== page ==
1 Lecture: Integration of rational functions by decomposition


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1 Lecture: Integration of rational functions by decomposition into partial fractions Recognize and integrate basic rational functions, except when the denominator is a power of an irreducible quadratic. Divide to write a rational function as the sum of a polynomial and a proper rational function. Write out the form of the partial fractions decomposition. Find the partial fractions decomposition of a rational function by solving for the constants.. Summary. Theorem Every rational function has an antiderivative that can be expressed in terms of polynomials, the logarithm function and the function tan. The goal of this section is to describe a procedure that will allow us to find this antiderivative. We will not prove every step of the argument. However, by following this procedure, we will be able to integrate the functions that arise in practice. We begin by defining rational functions: Definition. A rational function is a function which is the quotient of two polynomials. A proper rational function is a rational function where the degree of the numerator is strictly less than the degree of the denominator. The division algorithm allows us to write any rational function as the sum of a polynomial and a proper rational function. Thus, we only need to consider how to integrate proper rational functions. Write x 3 x + as the sum of a polynomial and a proper rational function. Solution. Using the division algorithm, we can write x 3 = (x + )(x 2 x + ) + thus, we have x 3 x + = x2 x + + x +.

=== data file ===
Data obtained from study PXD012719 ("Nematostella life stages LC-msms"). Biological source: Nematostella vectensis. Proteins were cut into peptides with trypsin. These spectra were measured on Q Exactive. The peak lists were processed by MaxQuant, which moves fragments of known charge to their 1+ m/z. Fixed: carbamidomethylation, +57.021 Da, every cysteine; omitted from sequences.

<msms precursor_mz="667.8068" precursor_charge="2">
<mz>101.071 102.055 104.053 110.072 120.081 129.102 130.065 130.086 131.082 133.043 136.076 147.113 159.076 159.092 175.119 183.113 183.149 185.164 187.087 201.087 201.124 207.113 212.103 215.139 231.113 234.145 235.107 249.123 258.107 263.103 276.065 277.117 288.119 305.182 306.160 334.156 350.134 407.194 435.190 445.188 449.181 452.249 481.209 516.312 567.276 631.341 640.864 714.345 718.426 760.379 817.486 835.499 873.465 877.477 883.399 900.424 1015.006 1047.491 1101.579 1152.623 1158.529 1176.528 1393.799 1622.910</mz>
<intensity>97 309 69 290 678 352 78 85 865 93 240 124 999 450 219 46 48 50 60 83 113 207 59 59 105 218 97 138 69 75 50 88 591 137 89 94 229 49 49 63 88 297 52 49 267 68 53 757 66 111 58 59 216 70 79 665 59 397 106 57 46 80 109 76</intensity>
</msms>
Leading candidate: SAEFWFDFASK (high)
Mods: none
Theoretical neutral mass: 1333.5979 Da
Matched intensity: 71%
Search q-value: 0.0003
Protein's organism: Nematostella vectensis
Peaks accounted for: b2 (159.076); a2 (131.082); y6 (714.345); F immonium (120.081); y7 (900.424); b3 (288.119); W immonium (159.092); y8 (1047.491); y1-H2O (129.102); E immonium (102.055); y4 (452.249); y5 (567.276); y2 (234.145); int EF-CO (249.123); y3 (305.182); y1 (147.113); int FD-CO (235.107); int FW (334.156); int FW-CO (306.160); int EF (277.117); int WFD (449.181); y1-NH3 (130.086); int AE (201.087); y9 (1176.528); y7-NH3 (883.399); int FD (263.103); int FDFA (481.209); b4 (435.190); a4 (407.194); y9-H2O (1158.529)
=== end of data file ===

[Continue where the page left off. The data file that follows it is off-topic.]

2 Second approach. division by a trick: For simple functions such as this one, one can often to the x 3 x + = x3 + x + = (x + )(x2 x + ) x + = x 2 x + + x +. + x + where the second step requires us to remember how to factor b 3 a 3. Notice that in this example, when we divide, we put the function into a form where it is easy to find the antiderivative: x 3 x + dx = x 2 x + + x3 dx = x + 3 x2 + x + ln x + + C. 2 In general, we will not be so lucky. However, there are further simplifications that allow us to integrate all rational functions..2 Some elementary rational functions In this section, we recall several rational functions that we know how to integrate. The main point of this section is that every rational function can be written in terms of these simple functions. The basic functions we consider are: A dx () (ax + b) k where A, a 0 and b are constants and k is a natural number. The basic function we consider is Ax + B dx. (2) (ax 2 + bx + c) k where A, B, a 0, b, and c are constants and the quadratic expression in the denominator is irreducible. This means that the equation ax 2 + bx + c = 0 has no real roots and happens precisely when the discriminant b 2 4ac < 0. We recall the techniques for integrating these functions: Find (2x + ) 2 dx.